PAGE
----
Golf’s Great Optical Illusion

Probably the greatest fault that everyone who doesn’t play golf for a living makes is aligning themselves incorrectly.  Before we’ve tried to make any move on the ball, we are lined up in a way that makes it extra hard for our body to make a good golf swing, no matter how much we’ve worked on our form or technique.  That may sound crazy, but if you watch the greatest pros when they practice on the range, they almost all lay down a club or alignment stick… not because they’re forgetful or idiots, but because there is an optical illusion in golf that is really hard to make your brain believe.

One of the easiest ways to see it is to find a relatively straight section of cart path, and stand on one side of the cart path—left side if you are right handed, right side if you are left.  Now, imagine that you are holding a monster long driver that would reach across the cart path, and your ball was teed up on the other side of the path from you.  If you take a look down the cart path, your intended target would be on the line of the other side of the cart path.  If you are right-handed, that would look out to your right.  If you imagine taking a swing with that monster driver, and trying to get the ball started on the line of the other side of the path, you’ll see what I mean.  You will feel like you would really have to swing out to the right to get it going online.  It’s the same thing with your actual clubs.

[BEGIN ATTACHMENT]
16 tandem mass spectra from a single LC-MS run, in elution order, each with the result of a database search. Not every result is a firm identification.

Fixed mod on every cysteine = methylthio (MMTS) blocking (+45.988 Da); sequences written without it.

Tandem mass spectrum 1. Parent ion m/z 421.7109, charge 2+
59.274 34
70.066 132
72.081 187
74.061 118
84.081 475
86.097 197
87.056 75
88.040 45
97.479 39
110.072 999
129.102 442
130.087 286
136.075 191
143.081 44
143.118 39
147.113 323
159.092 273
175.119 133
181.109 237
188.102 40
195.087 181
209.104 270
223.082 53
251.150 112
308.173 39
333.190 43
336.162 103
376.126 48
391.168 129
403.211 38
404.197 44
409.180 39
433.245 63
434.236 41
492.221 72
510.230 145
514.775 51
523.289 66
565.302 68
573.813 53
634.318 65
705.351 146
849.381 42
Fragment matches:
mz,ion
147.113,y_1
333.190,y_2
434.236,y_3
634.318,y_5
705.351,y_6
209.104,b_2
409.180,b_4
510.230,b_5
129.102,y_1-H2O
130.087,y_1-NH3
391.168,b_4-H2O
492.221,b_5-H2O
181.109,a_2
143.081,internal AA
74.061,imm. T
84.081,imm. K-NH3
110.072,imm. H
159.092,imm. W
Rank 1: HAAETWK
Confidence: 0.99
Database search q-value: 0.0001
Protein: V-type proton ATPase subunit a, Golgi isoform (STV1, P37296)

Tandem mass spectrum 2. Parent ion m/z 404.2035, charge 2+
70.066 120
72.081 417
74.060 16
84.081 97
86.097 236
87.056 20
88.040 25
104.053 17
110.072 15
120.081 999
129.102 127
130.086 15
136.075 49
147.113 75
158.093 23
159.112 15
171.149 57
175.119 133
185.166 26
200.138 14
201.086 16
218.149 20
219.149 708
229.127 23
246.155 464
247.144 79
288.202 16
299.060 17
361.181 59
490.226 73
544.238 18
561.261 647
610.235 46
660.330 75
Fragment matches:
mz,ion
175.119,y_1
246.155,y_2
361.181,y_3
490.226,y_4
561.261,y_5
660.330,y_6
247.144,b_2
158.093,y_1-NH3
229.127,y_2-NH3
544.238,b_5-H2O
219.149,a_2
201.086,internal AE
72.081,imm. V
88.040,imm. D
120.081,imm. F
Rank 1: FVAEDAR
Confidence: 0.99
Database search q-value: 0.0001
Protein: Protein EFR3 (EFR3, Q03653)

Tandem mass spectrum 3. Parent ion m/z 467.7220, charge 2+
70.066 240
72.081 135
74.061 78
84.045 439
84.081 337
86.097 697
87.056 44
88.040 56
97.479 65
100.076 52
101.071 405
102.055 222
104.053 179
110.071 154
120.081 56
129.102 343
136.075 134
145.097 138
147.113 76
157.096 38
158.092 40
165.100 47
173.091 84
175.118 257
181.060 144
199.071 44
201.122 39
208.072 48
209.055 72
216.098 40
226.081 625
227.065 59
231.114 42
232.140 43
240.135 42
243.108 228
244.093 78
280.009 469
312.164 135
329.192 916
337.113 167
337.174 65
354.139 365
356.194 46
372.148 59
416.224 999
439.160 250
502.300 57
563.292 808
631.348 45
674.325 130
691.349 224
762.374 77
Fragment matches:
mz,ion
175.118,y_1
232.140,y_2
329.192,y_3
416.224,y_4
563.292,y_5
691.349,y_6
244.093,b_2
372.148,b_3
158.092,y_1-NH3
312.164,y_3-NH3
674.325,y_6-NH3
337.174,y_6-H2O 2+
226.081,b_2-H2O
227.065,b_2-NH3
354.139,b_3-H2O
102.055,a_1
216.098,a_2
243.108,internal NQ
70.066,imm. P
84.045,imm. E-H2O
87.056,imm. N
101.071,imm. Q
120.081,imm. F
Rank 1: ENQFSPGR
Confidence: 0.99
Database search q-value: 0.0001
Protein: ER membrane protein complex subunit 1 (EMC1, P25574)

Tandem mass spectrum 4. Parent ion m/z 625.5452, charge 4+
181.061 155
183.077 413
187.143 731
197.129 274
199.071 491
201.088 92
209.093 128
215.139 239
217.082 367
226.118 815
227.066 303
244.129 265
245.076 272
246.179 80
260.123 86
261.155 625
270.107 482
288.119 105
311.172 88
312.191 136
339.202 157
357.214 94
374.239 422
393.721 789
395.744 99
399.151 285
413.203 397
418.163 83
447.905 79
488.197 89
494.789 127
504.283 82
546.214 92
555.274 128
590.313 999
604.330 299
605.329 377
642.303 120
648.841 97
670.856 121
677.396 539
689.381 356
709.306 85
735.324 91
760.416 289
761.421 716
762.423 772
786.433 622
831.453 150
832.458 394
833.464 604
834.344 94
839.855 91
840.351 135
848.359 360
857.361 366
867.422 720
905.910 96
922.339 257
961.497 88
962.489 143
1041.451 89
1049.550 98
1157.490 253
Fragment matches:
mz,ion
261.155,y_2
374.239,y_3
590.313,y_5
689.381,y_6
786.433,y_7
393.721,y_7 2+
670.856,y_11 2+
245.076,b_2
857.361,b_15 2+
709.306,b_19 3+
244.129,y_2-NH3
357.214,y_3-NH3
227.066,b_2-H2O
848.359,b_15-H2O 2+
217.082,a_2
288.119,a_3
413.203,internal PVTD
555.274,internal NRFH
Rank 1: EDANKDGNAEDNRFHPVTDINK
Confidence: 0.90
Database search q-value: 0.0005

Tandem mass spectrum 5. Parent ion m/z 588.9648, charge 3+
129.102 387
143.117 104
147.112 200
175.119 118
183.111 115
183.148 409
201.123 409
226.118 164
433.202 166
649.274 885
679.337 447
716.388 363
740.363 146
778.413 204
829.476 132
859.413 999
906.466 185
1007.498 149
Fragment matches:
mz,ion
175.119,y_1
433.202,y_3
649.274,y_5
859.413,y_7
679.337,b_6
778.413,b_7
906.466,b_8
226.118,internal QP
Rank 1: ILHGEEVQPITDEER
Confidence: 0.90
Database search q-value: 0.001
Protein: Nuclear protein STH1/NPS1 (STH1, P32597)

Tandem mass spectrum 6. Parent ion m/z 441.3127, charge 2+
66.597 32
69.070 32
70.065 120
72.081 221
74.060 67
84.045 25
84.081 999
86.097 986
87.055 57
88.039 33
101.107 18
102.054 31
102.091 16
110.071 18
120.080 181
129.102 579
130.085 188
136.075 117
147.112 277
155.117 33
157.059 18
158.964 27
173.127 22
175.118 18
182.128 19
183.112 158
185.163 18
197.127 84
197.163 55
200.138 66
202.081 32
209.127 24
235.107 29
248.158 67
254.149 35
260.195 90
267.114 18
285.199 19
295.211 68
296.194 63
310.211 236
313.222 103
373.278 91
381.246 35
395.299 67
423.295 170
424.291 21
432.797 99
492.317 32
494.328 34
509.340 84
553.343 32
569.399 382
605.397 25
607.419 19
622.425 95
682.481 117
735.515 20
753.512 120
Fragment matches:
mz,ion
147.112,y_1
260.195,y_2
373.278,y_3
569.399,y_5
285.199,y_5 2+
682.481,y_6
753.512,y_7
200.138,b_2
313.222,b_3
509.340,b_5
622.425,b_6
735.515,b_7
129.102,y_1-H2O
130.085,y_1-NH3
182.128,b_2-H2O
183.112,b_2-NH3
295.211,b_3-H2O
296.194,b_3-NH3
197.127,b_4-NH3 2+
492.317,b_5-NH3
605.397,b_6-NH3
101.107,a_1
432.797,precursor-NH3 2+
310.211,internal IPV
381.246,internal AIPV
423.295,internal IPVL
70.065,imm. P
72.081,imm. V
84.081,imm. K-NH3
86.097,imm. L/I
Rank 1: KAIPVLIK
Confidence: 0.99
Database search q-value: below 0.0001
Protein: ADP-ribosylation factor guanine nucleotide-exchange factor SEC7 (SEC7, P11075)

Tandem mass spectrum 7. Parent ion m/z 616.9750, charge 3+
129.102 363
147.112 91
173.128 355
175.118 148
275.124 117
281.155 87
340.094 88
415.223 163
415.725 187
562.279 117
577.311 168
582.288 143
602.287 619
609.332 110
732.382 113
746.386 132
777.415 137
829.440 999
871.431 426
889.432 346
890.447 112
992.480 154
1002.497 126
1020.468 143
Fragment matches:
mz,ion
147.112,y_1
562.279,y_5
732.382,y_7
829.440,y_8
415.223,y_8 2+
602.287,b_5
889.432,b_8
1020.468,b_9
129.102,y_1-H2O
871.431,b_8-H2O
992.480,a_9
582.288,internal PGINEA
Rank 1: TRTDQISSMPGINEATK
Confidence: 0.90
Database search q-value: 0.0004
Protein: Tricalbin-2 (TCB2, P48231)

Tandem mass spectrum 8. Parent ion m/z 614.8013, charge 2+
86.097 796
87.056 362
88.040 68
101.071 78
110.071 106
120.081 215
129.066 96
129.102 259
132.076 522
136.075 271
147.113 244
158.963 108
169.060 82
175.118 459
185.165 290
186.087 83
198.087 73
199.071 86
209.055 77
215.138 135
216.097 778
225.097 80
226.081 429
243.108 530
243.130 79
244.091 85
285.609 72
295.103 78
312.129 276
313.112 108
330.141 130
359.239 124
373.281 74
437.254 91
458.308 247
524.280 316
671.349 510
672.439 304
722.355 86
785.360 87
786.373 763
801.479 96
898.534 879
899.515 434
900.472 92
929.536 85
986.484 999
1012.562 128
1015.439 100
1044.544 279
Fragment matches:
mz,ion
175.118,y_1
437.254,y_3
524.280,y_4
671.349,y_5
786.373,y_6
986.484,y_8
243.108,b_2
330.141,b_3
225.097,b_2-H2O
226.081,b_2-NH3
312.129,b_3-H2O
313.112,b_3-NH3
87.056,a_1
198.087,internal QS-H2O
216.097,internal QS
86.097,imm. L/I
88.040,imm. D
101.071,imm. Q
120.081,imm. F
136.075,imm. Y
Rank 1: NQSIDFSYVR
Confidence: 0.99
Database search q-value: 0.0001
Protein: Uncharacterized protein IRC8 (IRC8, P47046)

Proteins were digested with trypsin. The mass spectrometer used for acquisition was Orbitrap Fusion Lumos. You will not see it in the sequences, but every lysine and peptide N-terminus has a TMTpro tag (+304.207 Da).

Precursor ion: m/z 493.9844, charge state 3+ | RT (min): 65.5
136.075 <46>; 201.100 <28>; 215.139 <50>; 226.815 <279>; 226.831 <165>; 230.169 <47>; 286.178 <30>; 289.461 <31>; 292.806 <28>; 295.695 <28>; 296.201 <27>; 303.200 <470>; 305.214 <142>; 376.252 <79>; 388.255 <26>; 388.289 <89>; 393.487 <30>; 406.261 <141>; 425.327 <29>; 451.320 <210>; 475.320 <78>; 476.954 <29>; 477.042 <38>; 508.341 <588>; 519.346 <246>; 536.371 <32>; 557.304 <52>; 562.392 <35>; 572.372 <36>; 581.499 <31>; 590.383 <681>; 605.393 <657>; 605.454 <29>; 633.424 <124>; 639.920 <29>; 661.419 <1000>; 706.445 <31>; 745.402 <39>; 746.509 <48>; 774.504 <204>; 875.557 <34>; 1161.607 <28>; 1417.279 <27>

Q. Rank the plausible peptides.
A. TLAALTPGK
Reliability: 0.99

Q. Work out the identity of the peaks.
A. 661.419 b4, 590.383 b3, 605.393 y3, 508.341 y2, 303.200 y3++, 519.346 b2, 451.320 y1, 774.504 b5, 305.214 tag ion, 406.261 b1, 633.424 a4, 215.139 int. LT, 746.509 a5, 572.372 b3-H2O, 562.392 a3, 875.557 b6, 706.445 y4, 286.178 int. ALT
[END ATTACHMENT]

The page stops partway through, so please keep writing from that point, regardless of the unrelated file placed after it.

So, on the course, it’s a really good idea to get directly behind your ball when you are looking at a shot, and pick out a couple of targets inline between your ball and your target.  I like to try to pick out something in the 5 to 10 foot range in front of my target, and then maybe something 30 yards out.  When I then take my practice swings, I try to do that behind the ball, swinging out to the right (it will feel like swinging out to an imaginary second baseman) towards those intermediate targets I have picked out.  I then set up to the ball, with my feet parallel left of the target line, give those intermediate targets a glance, glance at the target and start my takeaway.

For me, the times I get in the most trouble with loss of height, distance and accuracy with all of my clubs, and even my chipping, is when I don’t setup to swing out to my right, but somehow try to swing towards a target that is on my toe line.  This leads to a pull across the ball every time.  And so, I try to work on this every time I’m at the range or playing; and I hope this idea can help you too.


Written by Wade Baynham
Single-digit handicap, who learned golf in his early 20′s from my former father-in-law, a long time PGA tour and Champions tour player. I enjoy studying the golf swing and occasionally give golf lessons.